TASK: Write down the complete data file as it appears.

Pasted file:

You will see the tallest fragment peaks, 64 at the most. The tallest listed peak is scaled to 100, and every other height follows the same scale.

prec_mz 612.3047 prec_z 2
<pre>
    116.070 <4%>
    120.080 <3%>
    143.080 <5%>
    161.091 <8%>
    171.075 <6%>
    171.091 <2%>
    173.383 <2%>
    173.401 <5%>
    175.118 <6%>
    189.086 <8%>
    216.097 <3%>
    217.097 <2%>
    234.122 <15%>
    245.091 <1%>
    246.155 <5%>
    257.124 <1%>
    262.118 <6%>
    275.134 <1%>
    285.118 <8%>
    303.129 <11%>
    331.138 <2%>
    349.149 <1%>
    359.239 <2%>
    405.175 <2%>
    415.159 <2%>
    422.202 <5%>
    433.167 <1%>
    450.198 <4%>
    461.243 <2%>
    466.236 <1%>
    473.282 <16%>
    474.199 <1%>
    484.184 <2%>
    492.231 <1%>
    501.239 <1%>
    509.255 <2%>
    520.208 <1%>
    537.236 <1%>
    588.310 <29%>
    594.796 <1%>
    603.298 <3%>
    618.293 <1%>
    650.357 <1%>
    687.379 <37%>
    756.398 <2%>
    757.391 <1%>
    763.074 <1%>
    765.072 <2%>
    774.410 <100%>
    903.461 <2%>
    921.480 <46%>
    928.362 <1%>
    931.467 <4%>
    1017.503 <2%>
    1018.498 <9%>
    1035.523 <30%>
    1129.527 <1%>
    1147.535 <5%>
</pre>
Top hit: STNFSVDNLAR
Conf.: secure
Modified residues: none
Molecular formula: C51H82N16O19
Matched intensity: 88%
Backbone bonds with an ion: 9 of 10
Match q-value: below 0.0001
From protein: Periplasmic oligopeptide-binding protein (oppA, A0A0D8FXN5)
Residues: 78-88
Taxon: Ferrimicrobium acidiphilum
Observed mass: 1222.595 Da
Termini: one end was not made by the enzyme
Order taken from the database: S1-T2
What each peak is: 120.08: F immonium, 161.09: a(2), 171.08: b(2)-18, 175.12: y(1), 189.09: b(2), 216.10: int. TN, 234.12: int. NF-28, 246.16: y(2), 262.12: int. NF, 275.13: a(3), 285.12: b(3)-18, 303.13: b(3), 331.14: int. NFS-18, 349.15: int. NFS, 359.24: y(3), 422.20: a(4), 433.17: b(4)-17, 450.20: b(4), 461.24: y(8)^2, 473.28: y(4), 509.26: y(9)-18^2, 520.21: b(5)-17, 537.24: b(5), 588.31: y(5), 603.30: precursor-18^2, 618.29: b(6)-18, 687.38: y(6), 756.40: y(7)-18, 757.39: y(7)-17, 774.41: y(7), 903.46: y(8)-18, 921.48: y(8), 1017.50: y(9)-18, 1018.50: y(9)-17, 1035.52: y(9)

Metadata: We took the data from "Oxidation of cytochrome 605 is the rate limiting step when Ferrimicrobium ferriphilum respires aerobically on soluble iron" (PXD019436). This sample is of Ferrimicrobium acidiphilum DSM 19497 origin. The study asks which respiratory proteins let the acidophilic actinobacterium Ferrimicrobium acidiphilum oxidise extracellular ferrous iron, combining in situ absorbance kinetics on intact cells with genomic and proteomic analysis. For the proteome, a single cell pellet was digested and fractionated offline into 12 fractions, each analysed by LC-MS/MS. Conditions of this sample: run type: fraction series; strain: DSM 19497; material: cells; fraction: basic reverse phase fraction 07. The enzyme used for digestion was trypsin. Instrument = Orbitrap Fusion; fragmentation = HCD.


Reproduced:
You will see the tallest fragment peaks, 64 at the most. The tallest listed peak is scaled to 100, and every other height follows the same scale.

prec_mz 612.3047 prec_z 2
<pre>
    116.070 <4%>
    120.080 <3%>
    143.080 <5%>
    161.091 <8%>
    171.075 <6%>
    171.091 <2%>
    173.383 <2%>
    173.401 <5%>
    175.118 <6%>
    189.086 <8%>
    216.097 <3%>
    217.097 <2%>
    234.122 <15%>
    245.091 <1%>
    246.155 <5%>
    257.124 <1%>
    262.118 <6%>
    275.134 <1%>
    285.118 <8%>
    303.129 <11%>
    331.138 <2%>
    349.149 <1%>
    359.239 <2%>
    405.175 <2%>
    415.159 <2%>
    422.202 <5%>
    433.167 <1%>
    450.198 <4%>
    461.243 <2%>
    466.236 <1%>
    473.282 <16%>
    474.199 <1%>
    484.184 <2%>
    492.231 <1%>
    501.239 <1%>
    509.255 <2%>
    520.208 <1%>
    537.236 <1%>
    588.310 <29%>
    594.796 <1%>
    603.298 <3%>
    618.293 <1%>
    650.357 <1%>
    687.379 <37%>
    756.398 <2%>
    757.391 <1%>
    763.074 <1%>
    765.072 <2%>
    774.410 <100%>
    903.461 <2%>
    921.480 <46%>
    928.362 <1%>
    931.467 <4%>
    1017.503 <2%>
    1018.498 <9%>
    1035.523 <30%>
    1129.527 <1%>
    1147.535 <5%>
</pre>
Top hit: STNFSVDNLAR
Conf.: secure
Modified residues: none
Molecular formula: C51H82N16O19
Matched intensity: 88%
Backbone bonds with an ion: 9 of 10
Match q-value: below 0.0001
From protein: Periplasmic oligopeptide-binding protein (oppA, A0A0D8FXN5)
Residues: 78-88
Taxon: Ferrimicrobium acidiphilum
Observed mass: 1222.595 Da
Termini: one end was not made by the enzyme
Order taken from the database: S1-T2
What each peak is: 120.08: F immonium, 161.09: a(2), 171.08: b(2)-18, 175.12: y(1), 189.09: b(2), 216.10: int. TN, 234.12: int. NF-28, 246.16: y(2), 262.12: int. NF, 275.13: a(3), 285.12: b(3)-18, 303.13: b(3), 331.14: int. NFS-18, 349.15: int. NFS, 359.24: y(3), 422.20: a(4), 433.17: b(4)-17, 450.20: b(4), 461.24: y(8)^2, 473.28: y(4), 509.26: y(9)-18^2, 520.21: b(5)-17, 537.24: b(5), 588.31: y(5), 603.30: precursor-18^2, 618.29: b(6)-18, 687.38: y(6), 756.40: y(7)-18, 757.39: y(7)-17, 774.41: y(7), 903.46: y(8)-18, 921.48: y(8), 1017.50: y(9)-18, 1018.50: y(9)-17, 1035.52: y(9)

Metadata: We took the data from "Oxidation of cytochrome 605 is the rate limiting step when Ferrimicrobium ferriphilum respires aerobically on soluble iron" (PXD019436). This sample is of Ferrimicrobium acidiphilum DSM 19497 origin. The study asks which respiratory proteins let the acidophilic actinobacterium Ferrimicrobium acidiphilum oxidise extracellular ferrous iron, combining in situ absorbance kinetics on intact cells with genomic and proteomic analysis. For the proteome, a single cell pellet was digested and fractionated offline into 12 fractions, each analysed by LC-MS/MS. Conditions of this sample: run type: fraction series; strain: DSM 19497; material: cells; fraction: basic reverse phase fraction 07. The enzyme used for digestion was trypsin. Instrument = Orbitrap Fusion; fragmentation = HCD.